Sofia Gerganova from the BA (Hons) Popular Music Journalism course at Southampton Solent University interviewed Viv Albertine after her panel with Louder Than War boss John Robb at the SMILEfest Music Industries Conference (click here to watch full video).
Zombiecat Reviews: How did you get involved with SMILEfest?
Viv Abertine: It was through John Robb and Gill from Louder Than War. They’ve got a great website and they’ve supported me from quite early on. As I said, coming back in my 50s and saying, “look, I’m as valid as anyone of any age,” not many people took me seriously. But they did. John especially gave me my confidence in talking. Now I talk all the time, but when he started interviewing me a couple years ago, I didn’t. It’s funny that now I’m becoming part of the establishment which I hate. [laughs] I’m being asked to come and speak at universities and give lectures. It would’ve been hilarious when I was young, to think, when I was kicked out of my college or kicked out of Art school for being in a band and then I’m asked back to talk, as if I know what I’m on about, when really, I’ve just done a lot of mistakes, it’s quite funny. [laughs]
ZR: How often does that happen, how often do you get to speak to university students?
VA: A lot. I do a lot of fashion and a lot of music courses. I love it, actually, it’s so nice to see young people in front of me. I feel as relevant today. I mean, I think that everyone alive is relevant, but having a 16-year-old daughter, there’s something about talking to young people that I can’t quite put their finger on. I’ve had people come up to me and ask what I think about their generation and they’re almost embarrassed. I think that that’s such a shame. They feel they’re missing something, with all the gadgets they’ve got now. I don’t wanna take away from them the fact that they’ve missed something. Because there’s something very beautiful and mysterious about missing things.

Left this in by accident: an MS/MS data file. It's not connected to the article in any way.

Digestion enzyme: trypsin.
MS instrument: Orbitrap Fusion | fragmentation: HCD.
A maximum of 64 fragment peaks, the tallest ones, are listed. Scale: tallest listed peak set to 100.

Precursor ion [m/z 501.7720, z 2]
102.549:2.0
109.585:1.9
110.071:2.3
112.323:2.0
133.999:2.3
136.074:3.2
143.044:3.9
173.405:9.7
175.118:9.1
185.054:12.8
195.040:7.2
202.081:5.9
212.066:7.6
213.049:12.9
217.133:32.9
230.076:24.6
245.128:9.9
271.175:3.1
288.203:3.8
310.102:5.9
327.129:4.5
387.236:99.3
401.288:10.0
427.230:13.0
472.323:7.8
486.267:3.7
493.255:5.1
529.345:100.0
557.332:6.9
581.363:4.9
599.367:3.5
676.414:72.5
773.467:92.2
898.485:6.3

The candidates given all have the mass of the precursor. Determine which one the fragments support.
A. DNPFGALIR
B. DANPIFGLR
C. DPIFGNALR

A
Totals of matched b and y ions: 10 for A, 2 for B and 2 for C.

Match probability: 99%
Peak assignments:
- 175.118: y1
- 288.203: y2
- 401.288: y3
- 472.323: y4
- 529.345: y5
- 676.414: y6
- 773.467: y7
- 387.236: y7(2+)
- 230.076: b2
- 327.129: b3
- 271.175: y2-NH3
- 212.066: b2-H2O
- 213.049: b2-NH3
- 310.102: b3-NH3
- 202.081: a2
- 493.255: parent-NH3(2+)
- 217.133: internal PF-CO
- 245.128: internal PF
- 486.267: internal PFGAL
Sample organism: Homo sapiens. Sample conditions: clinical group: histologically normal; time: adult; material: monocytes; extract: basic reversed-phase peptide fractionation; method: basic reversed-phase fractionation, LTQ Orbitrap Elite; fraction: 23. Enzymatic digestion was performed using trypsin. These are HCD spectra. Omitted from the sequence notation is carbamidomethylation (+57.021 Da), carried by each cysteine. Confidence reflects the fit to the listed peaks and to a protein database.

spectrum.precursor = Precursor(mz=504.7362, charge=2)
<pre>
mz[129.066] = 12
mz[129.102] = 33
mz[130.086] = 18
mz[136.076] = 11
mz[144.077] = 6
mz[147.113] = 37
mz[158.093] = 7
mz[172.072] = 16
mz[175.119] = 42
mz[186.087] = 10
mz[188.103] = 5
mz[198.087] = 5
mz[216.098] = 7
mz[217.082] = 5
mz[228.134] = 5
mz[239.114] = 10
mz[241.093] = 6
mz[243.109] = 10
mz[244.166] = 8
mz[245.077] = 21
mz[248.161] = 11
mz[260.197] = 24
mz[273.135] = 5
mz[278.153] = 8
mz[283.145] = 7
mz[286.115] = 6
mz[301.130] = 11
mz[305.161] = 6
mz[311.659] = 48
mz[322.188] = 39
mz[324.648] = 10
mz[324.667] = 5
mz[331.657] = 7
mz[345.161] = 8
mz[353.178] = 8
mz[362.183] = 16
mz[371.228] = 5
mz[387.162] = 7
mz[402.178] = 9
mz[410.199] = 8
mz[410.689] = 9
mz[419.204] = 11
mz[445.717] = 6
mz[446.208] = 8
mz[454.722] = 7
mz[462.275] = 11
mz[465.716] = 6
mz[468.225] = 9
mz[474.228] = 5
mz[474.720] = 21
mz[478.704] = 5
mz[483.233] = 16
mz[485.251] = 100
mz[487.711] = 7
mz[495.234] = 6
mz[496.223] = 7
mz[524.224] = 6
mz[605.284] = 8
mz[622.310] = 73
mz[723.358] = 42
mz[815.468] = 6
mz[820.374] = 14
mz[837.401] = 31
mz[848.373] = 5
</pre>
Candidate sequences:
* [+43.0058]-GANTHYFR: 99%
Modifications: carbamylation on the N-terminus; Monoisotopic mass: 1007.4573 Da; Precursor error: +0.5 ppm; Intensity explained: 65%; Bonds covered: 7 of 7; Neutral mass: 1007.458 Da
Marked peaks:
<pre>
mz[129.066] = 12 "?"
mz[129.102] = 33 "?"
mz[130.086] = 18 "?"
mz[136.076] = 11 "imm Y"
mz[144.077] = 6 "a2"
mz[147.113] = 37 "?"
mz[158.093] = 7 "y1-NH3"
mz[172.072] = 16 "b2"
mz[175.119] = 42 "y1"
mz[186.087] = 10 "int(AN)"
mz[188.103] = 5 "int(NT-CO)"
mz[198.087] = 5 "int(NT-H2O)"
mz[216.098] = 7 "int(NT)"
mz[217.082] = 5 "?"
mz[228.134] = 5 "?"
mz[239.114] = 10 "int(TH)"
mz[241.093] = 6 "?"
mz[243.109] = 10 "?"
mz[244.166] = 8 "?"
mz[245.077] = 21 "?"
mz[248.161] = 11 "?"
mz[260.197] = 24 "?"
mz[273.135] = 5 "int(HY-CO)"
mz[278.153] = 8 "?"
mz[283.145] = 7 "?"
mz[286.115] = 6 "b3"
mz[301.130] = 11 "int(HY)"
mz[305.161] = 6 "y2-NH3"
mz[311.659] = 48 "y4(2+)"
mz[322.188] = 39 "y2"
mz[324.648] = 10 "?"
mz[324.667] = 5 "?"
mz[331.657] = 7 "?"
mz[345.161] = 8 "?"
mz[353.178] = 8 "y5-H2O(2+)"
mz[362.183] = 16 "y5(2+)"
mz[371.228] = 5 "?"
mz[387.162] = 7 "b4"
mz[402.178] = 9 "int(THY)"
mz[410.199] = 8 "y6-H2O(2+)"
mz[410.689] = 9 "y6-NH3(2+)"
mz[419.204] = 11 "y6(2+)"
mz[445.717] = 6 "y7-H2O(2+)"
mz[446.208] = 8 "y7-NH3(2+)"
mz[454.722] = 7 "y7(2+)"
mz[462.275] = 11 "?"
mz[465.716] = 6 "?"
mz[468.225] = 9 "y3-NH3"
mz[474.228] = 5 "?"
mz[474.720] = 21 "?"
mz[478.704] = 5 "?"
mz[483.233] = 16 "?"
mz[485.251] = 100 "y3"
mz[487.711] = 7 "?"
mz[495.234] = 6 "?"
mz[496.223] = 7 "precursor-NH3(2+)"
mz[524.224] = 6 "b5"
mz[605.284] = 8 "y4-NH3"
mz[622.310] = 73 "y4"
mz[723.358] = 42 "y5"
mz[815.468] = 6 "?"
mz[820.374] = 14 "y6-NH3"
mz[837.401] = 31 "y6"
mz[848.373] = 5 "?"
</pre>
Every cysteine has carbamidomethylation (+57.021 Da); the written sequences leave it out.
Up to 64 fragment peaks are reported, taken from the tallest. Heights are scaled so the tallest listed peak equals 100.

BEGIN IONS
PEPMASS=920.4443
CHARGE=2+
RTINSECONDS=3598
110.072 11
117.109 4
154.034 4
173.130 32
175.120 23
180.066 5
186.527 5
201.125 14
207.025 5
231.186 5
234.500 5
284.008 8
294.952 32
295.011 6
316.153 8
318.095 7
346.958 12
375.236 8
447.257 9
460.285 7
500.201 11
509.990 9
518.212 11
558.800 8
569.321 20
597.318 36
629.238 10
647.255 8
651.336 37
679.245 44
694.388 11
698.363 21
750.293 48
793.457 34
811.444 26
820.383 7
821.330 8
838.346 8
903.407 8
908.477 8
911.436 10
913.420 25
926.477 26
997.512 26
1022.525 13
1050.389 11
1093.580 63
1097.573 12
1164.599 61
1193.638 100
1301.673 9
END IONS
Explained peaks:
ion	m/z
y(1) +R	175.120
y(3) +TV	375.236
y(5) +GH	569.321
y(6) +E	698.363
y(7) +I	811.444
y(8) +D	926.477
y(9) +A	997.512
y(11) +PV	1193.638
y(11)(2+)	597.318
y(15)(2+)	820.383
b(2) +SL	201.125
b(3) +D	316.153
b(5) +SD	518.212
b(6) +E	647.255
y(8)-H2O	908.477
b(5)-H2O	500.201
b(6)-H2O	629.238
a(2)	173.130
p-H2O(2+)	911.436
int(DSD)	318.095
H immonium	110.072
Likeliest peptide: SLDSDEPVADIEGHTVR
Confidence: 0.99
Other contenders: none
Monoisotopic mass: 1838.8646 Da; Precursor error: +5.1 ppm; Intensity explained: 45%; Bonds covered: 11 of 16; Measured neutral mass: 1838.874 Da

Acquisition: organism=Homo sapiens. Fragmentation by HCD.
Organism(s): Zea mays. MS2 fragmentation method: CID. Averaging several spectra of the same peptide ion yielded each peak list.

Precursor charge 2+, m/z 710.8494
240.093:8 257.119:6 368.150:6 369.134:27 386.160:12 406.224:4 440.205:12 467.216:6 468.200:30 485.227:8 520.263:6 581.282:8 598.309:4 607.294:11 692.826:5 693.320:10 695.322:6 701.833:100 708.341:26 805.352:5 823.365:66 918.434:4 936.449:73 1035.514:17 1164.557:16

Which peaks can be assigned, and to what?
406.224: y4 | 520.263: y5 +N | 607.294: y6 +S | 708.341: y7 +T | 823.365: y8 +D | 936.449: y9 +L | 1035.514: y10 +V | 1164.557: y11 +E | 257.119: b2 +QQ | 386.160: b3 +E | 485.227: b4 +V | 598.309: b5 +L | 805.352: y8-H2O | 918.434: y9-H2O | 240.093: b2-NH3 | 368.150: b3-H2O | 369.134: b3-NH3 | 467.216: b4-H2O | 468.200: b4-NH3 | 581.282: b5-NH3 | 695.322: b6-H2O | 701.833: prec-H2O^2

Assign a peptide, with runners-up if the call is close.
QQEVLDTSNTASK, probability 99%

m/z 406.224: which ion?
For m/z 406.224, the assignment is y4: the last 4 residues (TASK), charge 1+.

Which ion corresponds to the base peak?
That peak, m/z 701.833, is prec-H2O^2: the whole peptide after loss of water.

ZR: Does punk exist nowadays?
VA:I hope not. It’s saying like saying does WWII exist now? It’s something that happened 35 years ago, it had a fabulous energy and I don’t know why people kept going on about it because you don’t want history to keep repeating itself. If we had punk happen now girls would have to be so oppressed in the west. We had to rebel against what was happening. You don’t have to rebel against the same things we had to rebel against. If punk happened again, it’d mean we’ve gone back to 35 years ago when girls never wore boys’ clothes or held an electric guitar. As a girl, you got laughed at if you went to a record company and you were like Jimmy Page or some amazing guitar player. People didn’t think that girls’ lyrics had anything to say. We were trying to stamp a place for ourselves on the Earth. Hopefully in the west it’s not that bad. There were no music or film courses, even being interested in popular culture was considered pathetic and stupid. Go away and die, you’re no use to the planet. In that environment, we had to rebel and make a big fat noise. For punk to happen again, the whole world would have to close down. You don’t want that again. Now, a girl can set up her own record label, a girl can be a producer or a girl can learn how to use mixing decks without being laughed at or ignored. You could sit in a room and have the same sort of eye contact as the men in the room in a discussion. None of that happened then. You don’t want punk to happen again. For something that aggressive to happen again, that means that you’re battling a very, very repressed society. I think there are different subtler ways to rebel now.
“If punk happened again, it’d mean we’ve gone back to 35 years ago when girls never wore boys’ clothes or held an electric guitar”
ZR: What would those be?